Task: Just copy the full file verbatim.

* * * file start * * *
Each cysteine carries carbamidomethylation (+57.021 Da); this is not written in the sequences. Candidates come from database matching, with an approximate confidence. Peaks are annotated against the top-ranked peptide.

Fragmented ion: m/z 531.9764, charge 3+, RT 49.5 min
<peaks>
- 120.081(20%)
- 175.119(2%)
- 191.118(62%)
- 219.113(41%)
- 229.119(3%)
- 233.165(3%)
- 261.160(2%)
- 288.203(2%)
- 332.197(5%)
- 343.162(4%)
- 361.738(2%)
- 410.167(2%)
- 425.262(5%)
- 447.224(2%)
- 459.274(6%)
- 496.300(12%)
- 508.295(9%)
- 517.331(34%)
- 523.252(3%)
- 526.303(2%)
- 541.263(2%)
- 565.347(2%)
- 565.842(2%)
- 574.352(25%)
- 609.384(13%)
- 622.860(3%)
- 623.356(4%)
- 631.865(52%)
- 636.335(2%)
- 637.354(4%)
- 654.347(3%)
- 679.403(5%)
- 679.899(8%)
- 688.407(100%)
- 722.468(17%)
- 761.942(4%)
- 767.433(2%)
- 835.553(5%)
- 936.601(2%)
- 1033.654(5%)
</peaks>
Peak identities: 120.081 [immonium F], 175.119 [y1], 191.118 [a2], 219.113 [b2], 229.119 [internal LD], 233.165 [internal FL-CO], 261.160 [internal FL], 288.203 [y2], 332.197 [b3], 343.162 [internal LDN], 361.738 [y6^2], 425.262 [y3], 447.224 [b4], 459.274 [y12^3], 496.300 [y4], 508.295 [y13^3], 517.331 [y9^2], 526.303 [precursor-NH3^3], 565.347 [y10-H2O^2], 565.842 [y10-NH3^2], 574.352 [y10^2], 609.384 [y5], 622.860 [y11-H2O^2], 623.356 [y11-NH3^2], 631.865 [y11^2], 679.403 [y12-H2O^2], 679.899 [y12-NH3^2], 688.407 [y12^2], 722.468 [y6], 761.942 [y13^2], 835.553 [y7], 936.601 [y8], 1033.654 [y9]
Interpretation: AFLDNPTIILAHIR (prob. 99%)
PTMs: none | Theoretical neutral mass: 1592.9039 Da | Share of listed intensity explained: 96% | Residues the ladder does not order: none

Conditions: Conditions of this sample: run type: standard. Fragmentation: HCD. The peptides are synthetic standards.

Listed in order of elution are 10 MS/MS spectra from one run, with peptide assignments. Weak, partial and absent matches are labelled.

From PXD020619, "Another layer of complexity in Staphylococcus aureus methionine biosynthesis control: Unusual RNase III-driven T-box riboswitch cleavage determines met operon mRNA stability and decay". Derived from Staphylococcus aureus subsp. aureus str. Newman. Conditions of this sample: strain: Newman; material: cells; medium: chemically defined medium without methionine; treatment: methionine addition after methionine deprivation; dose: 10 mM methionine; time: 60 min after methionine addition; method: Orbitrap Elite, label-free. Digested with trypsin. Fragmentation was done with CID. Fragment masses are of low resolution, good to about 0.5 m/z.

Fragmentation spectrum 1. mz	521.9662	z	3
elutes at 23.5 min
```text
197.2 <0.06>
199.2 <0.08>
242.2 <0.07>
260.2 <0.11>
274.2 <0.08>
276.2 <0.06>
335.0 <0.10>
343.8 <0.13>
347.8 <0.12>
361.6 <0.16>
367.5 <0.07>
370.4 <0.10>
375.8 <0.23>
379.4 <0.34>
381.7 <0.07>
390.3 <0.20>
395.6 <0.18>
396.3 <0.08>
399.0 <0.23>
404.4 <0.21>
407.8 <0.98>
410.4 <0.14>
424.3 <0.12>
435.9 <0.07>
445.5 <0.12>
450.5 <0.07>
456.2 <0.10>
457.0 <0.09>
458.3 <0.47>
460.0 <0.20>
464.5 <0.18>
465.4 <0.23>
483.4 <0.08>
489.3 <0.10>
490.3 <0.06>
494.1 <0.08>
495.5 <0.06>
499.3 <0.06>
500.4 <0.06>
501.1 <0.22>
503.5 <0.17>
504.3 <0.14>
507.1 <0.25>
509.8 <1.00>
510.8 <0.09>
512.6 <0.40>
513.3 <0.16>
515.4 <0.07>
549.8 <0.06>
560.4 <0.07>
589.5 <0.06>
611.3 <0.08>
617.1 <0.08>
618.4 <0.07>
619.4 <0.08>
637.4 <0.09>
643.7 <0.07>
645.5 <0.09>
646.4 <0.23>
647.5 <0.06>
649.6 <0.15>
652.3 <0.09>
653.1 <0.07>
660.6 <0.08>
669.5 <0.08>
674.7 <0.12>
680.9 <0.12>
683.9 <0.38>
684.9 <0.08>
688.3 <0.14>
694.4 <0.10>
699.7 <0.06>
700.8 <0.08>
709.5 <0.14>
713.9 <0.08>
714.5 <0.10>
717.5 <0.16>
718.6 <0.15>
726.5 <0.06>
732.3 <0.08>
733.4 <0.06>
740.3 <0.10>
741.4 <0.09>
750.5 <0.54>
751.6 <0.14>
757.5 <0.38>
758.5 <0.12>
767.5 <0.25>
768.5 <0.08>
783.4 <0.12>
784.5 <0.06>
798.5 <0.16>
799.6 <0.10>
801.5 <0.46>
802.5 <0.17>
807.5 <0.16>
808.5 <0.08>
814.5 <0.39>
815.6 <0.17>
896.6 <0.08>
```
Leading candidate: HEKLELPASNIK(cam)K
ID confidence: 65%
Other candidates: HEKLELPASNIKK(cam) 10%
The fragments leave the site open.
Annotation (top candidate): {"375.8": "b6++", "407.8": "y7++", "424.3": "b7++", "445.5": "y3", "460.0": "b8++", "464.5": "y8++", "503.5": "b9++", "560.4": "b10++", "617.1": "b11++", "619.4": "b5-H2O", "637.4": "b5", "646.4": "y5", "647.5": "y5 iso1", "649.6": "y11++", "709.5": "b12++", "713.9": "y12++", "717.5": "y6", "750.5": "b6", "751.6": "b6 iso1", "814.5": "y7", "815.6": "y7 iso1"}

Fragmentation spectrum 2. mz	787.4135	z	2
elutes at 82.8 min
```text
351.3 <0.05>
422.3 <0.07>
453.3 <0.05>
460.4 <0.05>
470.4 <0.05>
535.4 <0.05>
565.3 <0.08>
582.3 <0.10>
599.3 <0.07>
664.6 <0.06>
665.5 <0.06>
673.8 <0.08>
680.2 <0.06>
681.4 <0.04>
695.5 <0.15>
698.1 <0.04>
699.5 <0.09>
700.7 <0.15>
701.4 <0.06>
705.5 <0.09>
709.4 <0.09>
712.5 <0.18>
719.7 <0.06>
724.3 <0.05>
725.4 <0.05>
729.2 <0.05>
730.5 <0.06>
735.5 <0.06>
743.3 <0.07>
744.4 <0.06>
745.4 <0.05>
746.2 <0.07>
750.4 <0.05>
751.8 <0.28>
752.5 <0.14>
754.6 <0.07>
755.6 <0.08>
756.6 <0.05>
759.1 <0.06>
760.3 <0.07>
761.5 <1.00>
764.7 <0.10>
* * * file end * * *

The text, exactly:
Each cysteine carries carbamidomethylation (+57.021 Da); this is not written in the sequences. Candidates come from database matching, with an approximate confidence. Peaks are annotated against the top-ranked peptide.

Fragmented ion: m/z 531.9764, charge 3+, RT 49.5 min
<peaks>
- 120.081(20%)
- 175.119(2%)
- 191.118(62%)
- 219.113(41%)
- 229.119(3%)
- 233.165(3%)
- 261.160(2%)
- 288.203(2%)
- 332.197(5%)
- 343.162(4%)
- 361.738(2%)
- 410.167(2%)
- 425.262(5%)
- 447.224(2%)
- 459.274(6%)
- 496.300(12%)
- 508.295(9%)
- 517.331(34%)
- 523.252(3%)
- 526.303(2%)
- 541.263(2%)
- 565.347(2%)
- 565.842(2%)
- 574.352(25%)
- 609.384(13%)
- 622.860(3%)
- 623.356(4%)
- 631.865(52%)
- 636.335(2%)
- 637.354(4%)
- 654.347(3%)
- 679.403(5%)
- 679.899(8%)
- 688.407(100%)
- 722.468(17%)
- 761.942(4%)
- 767.433(2%)
- 835.553(5%)
- 936.601(2%)
- 1033.654(5%)
</peaks>
Peak identities: 120.081 [immonium F], 175.119 [y1], 191.118 [a2], 219.113 [b2], 229.119 [internal LD], 233.165 [internal FL-CO], 261.160 [internal FL], 288.203 [y2], 332.197 [b3], 343.162 [internal LDN], 361.738 [y6^2], 425.262 [y3], 447.224 [b4], 459.274 [y12^3], 496.300 [y4], 508.295 [y13^3], 517.331 [y9^2], 526.303 [precursor-NH3^3], 565.347 [y10-H2O^2], 565.842 [y10-NH3^2], 574.352 [y10^2], 609.384 [y5], 622.860 [y11-H2O^2], 623.356 [y11-NH3^2], 631.865 [y11^2], 679.403 [y12-H2O^2], 679.899 [y12-NH3^2], 688.407 [y12^2], 722.468 [y6], 761.942 [y13^2], 835.553 [y7], 936.601 [y8], 1033.654 [y9]
Interpretation: AFLDNPTIILAHIR (prob. 99%)
PTMs: none | Theoretical neutral mass: 1592.9039 Da | Share of listed intensity explained: 96% | Residues the ladder does not order: none

Conditions: Conditions of this sample: run type: standard. Fragmentation: HCD. The peptides are synthetic standards.

Listed in order of elution are 10 MS/MS spectra from one run, with peptide assignments. Weak, partial and absent matches are labelled.

From PXD020619, "Another layer of complexity in Staphylococcus aureus methionine biosynthesis control: Unusual RNase III-driven T-box riboswitch cleavage determines met operon mRNA stability and decay". Derived from Staphylococcus aureus subsp. aureus str. Newman. Conditions of this sample: strain: Newman; material: cells; medium: chemically defined medium without methionine; treatment: methionine addition after methionine deprivation; dose: 10 mM methionine; time: 60 min after methionine addition; method: Orbitrap Elite, label-free. Digested with trypsin. Fragmentation was done with CID. Fragment masses are of low resolution, good to about 0.5 m/z.

Fragmentation spectrum 1. mz	521.9662	z	3
elutes at 23.5 min
```text
197.2 <0.06>
199.2 <0.08>
242.2 <0.07>
260.2 <0.11>
274.2 <0.08>
276.2 <0.06>
335.0 <0.10>
343.8 <0.13>
347.8 <0.12>
361.6 <0.16>
367.5 <0.07>
370.4 <0.10>
375.8 <0.23>
379.4 <0.34>
381.7 <0.07>
390.3 <0.20>
395.6 <0.18>
396.3 <0.08>
399.0 <0.23>
404.4 <0.21>
407.8 <0.98>
410.4 <0.14>
424.3 <0.12>
435.9 <0.07>
445.5 <0.12>
450.5 <0.07>
456.2 <0.10>
457.0 <0.09>
458.3 <0.47>
460.0 <0.20>
464.5 <0.18>
465.4 <0.23>
483.4 <0.08>
489.3 <0.10>
490.3 <0.06>
494.1 <0.08>
495.5 <0.06>
499.3 <0.06>
500.4 <0.06>
501.1 <0.22>
503.5 <0.17>
504.3 <0.14>
507.1 <0.25>
509.8 <1.00>
510.8 <0.09>
512.6 <0.40>
513.3 <0.16>
515.4 <0.07>
549.8 <0.06>
560.4 <0.07>
589.5 <0.06>
611.3 <0.08>
617.1 <0.08>
618.4 <0.07>
619.4 <0.08>
637.4 <0.09>
643.7 <0.07>
645.5 <0.09>
646.4 <0.23>
647.5 <0.06>
649.6 <0.15>
652.3 <0.09>
653.1 <0.07>
660.6 <0.08>
669.5 <0.08>
674.7 <0.12>
680.9 <0.12>
683.9 <0.38>
684.9 <0.08>
688.3 <0.14>
694.4 <0.10>
699.7 <0.06>
700.8 <0.08>
709.5 <0.14>
713.9 <0.08>
714.5 <0.10>
717.5 <0.16>
718.6 <0.15>
726.5 <0.06>
732.3 <0.08>
733.4 <0.06>
740.3 <0.10>
741.4 <0.09>
750.5 <0.54>
751.6 <0.14>
757.5 <0.38>
758.5 <0.12>
767.5 <0.25>
768.5 <0.08>
783.4 <0.12>
784.5 <0.06>
798.5 <0.16>
799.6 <0.10>
801.5 <0.46>
802.5 <0.17>
807.5 <0.16>
808.5 <0.08>
814.5 <0.39>
815.6 <0.17>
896.6 <0.08>
```
Leading candidate: HEKLELPASNIK(cam)K
ID confidence: 65%
Other candidates: HEKLELPASNIKK(cam) 10%
The fragments leave the site open.
Annotation (top candidate): {"375.8": "b6++", "407.8": "y7++", "424.3": "b7++", "445.5": "y3", "460.0": "b8++", "464.5": "y8++", "503.5": "b9++", "560.4": "b10++", "617.1": "b11++", "619.4": "b5-H2O", "637.4": "b5", "646.4": "y5", "647.5": "y5 iso1", "649.6": "y11++", "709.5": "b12++", "713.9": "y12++", "717.5": "y6", "750.5": "b6", "751.6": "b6 iso1", "814.5": "y7", "815.6": "y7 iso1"}

Fragmentation spectrum 2. mz	787.4135	z	2
elutes at 82.8 min
```text
351.3 <0.05>
422.3 <0.07>
453.3 <0.05>
460.4 <0.05>
470.4 <0.05>
535.4 <0.05>
565.3 <0.08>
582.3 <0.10>
599.3 <0.07>
664.6 <0.06>
665.5 <0.06>
673.8 <0.08>
680.2 <0.06>
681.4 <0.04>
695.5 <0.15>
698.1 <0.04>
699.5 <0.09>
700.7 <0.15>
701.4 <0.06>
705.5 <0.09>
709.4 <0.09>
712.5 <0.18>
719.7 <0.06>
724.3 <0.05>
725.4 <0.05>
729.2 <0.05>
730.5 <0.06>
735.5 <0.06>
743.3 <0.07>
744.4 <0.06>
745.4 <0.05>
746.2 <0.07>
750.4 <0.05>
751.8 <0.28>
752.5 <0.14>
754.6 <0.07>
755.6 <0.08>
756.6 <0.05>
759.1 <0.06>
760.3 <0.07>
761.5 <1.00>
764.7 <0.10>